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Declutter and organise photos with Peter Walsh

February 05, 2024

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Welcome to the third article in this series dedicated to helping you to downsize, declutter and rightsize your life, brought to you by Ryman Healthcare in conjunction with organising and decluttering expert Peter Walsh.

 

Earlier articles in this series covered downsizing to a richer, happier life, and how to downsize gifts and heirlooms.

 

Today, Peter is helping us out with something that nearly everyone can relate to – dealing with the unsorted photos taking up space on your phone or languishing in boxes in your home.

 

“Without fail, when I give a talk about getting organised, I’m always asked how to deal with photos,” says Peter.

 

Boxes of unsorted photos can feel overwhelming to organise so they often get left for many years to clutter up our houses. In addition to this, most of us have smartphones that make it easy to take photos anywhere, so pretty soon our digital photo life becomes cluttered too.

 

However, photo sorting is made much easier with this simple two-step process. Once you get started sorting your photos you may find that this seemingly daunting task is not so bad after all and can even be fun and rewarding.

 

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Step 1 - find the best and let go of the rest

Physical photo clutter

What do you do with those boxes of unsorted photos? The first step is to go through all the photos and decide which ones are worthy of being scanned into digital format or put into a photo album or frame. The rest you can let go of.

 

Grab a box of unsorted photos and put two empty boxes on either side. The box on the left is for the pictures you want to hold onto and scan, the one on the right is for the photos you are letting go of.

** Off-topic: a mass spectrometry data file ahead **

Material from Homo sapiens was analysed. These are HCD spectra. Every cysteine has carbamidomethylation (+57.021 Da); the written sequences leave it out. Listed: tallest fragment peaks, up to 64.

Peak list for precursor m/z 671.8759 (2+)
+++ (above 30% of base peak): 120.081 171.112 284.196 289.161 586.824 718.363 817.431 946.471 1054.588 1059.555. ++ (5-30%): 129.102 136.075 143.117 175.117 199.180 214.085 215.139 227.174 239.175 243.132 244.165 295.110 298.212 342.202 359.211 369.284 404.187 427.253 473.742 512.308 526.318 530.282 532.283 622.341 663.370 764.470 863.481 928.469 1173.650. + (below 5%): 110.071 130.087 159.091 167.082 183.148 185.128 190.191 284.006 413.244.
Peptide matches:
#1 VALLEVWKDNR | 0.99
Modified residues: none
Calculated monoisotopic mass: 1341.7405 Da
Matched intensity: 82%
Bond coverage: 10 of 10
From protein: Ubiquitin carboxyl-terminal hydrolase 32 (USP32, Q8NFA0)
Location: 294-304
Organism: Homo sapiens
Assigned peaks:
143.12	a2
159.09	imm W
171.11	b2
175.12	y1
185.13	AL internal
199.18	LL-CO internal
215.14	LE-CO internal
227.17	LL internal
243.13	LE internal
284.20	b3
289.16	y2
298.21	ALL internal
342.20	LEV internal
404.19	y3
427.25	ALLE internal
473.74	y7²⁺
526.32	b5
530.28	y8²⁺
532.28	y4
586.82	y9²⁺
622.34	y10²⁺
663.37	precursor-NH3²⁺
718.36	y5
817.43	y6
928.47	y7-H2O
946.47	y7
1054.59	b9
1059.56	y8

Once you start, you may find it to be a beautiful experience as you rediscover memories. When deciding what to keep and what to let go of, the following guidelines can be helpful.

 

Photos to keep:

  • Photos that are irreplaceable, such as those which feature beloved family members, pets who have passed away, or old friends you remember fondly.
  • Photos that bring back wonderful memories, evoking a sense of happiness or pleasant nostalgia.
  • Photos where you look great. Pick the best, most flattering shots of you and keep those. Discard any photo that makes you feel bad about yourself.

Remember, when deciding what to keep, if there are a lot of photos of the same subject, choose only the best ones, and let go of the rest. It’s about quality, rather than quantity.

 

Photos to let go of:

  • Most photos without people unless they are particularly meaningful. But if you took half a dozen photos of the Sydney Opera House fifteen years ago, you can let them go. Same for all the random photos of sunsets and landscapes that you don’t even remember seeing.
  • Anything out of focus, unflattering to the person being photographed, meaningless to you, or that has a better version of the same subject.
  • Anything that brings up a bad feeling. It doesn’t matter if it’s a good photo, if it brings up negative memories there is little sense holding onto it and you’ll be happier with it gone.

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Digital photo clutter

The more digital photos you have cluttering your phone, the harder it is to find the precious ones you would like to print and frame.

 

Peter's tip to keep photos on your phone from getting out of control is to take some time at the end of each week to go through all the photos you’ve taken and delete any that you don’t need. When deciding which to keep, see the tips above for physical photos, as they also apply to photos on your phone.

 

On smartphones people often take multiple shots of the same subject hoping at least one will look good. In this case, pick the best one and delete the others. If none of them are good, it’s okay to delete them all. There’s no point in keeping photos that don’t make you feel good.